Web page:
Is there lightning on Mars?

Is there lightning on Mars? Would lightning strikes endanger astronauts on Mars? Would static electricity be a factor to consider on Mars?
An astronaut orbiting over Bolivia captured a close-up of a lightning flash beneath a thunderhead on January 9, 2011. Image credit:  NASA

An astronaut orbiting over Bolivia captured a close-up of a lightning flash beneath a thunderhead on January 9, 2011. Image credit: NASA

There is lightning on Mars! Or at least, something like lightning occurs on Mars. In 2009, the first detections of lightning strikes on Mars were recorded, confirming something that planetary scientists had suspected already - electricity should arc through the Martian skies.

We knew a fair amount about Mars’ weather patterns even before detecting lightning, from a combination of orbiting spacecraft and our landers on the surface. These outposts have painted a picture of a thin atmosphere frequently tumbled into large dust storms. Mars has huge annual storms which can envelop the entire planet, and other strong storms that pop up irregularly through the year. On top of that, the dust on Mars is extremely fine, so once you begin to swirl it around in a wind, it’s reasonable to guess that the dust particles will start to rub on each other, and as you do that, you’ll start to build up an electric charge.

This static charge does more than just gradually build towards lightning; it’s also part of why the Mars rovers get so dirty. The rovers are dealing with more than just a fine sifting of dust falling out of the atmosphere, which a light breeze might easily remove; that dust is stuck to them like packing peanuts stick to your hands. It takes a stronger breeze - a new storm, or a wandering dust devil - to remove some of that dust, and it’s something that the long-lived Spirit and Opportunity rovers were both able to make use of on a couple of occasions.

A self-portrait taken by NASA's Curiosity rover taken on Sol 2082 (June 15, 2018). A Martian dust storm has reduced sunlight and visibility at the rover's location in Gale Crater. Credit:  NASA/JPL-Caltech/MSSS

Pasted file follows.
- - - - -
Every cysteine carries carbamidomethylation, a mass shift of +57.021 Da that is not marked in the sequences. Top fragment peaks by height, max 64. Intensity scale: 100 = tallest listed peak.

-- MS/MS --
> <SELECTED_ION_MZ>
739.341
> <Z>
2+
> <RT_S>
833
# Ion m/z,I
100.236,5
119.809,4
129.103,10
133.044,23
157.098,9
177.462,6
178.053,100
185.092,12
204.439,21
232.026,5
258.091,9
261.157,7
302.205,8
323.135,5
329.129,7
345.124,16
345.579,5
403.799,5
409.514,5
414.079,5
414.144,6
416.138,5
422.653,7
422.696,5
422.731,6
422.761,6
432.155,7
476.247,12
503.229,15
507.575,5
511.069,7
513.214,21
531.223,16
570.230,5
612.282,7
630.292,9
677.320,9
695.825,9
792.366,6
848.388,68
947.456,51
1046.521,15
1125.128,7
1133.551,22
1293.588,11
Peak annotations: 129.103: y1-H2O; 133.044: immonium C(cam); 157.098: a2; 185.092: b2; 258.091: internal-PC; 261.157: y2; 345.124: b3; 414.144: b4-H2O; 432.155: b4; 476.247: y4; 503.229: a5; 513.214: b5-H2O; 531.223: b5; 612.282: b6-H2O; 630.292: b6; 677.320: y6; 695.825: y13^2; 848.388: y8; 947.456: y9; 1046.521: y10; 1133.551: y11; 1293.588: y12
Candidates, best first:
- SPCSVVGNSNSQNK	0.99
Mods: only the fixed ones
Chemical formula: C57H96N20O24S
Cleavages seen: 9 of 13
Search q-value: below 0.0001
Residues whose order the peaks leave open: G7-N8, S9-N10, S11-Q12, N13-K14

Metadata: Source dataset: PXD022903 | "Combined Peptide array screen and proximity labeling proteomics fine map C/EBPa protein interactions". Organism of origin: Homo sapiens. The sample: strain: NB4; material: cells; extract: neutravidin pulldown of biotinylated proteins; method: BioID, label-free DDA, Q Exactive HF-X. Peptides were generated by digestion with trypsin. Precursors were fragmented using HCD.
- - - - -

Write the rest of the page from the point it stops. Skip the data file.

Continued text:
A self-portrait taken by NASA's Curiosity rover taken on Sol 2082 (June 15, 2018). A Martian dust storm has reduced sunlight and visibility at the rover's location in Gale Crater. Credit: NASA/JPL-Caltech/MSSS

However, as much as dust devils can help you out, they can also do the opposite, dumping more dust on top of your solar panels, which, for a solar powered craft, will limit the amount of energy you have available to do science with, and eventually drop the craft below the threshold of power it needs to operate. This is the current theory for what happened with both Spirit and Opportunity. The Curiosity rover is less affected by this particular issue since its power comes from radioactive decay, but Curiosity is still fully coated in the fine Martial soil. This dust is actually a concern for human exploration of Mars - it’s going to be hard to fully remove this dust from spacesuits, and breathing in a fine particulate is never good for your lungs.

The lightning itself is actually less likely to be a hazard to astronauts on the surface of Mars than the dust is; for one I would expect any humans on the surface of Mars to take shelter during these bigger storms. Unlike what was presented in The Martian, even the 60 mph winds that can occur during a dust storm wouldn’t feel as powerful as a similar wind on Earth, since the atmosphere is so much thinner. The air simply wouldn’t exert the same pressure against you in the same way. Even on Earth, the likelihood of being struck by lightning is very low, and on Mars the best guess is that the lightning would not really resemble the large bolts of lightning we see here on Earth.

More likely is that this lightning would resemble the arcing jolts of electricity you can create by shuffling along in socks on carpet and then touching a doorknob. In a dark room, you can see the filamentary discharge of electricity between your finger and the doorknob. On Mars, you might expect to see little flickers of electricity arcing between parts of the dust storm, faintly lighting up the night sky. To be a hazard to an astronaut or a rover, you’d have to be very, very unlucky.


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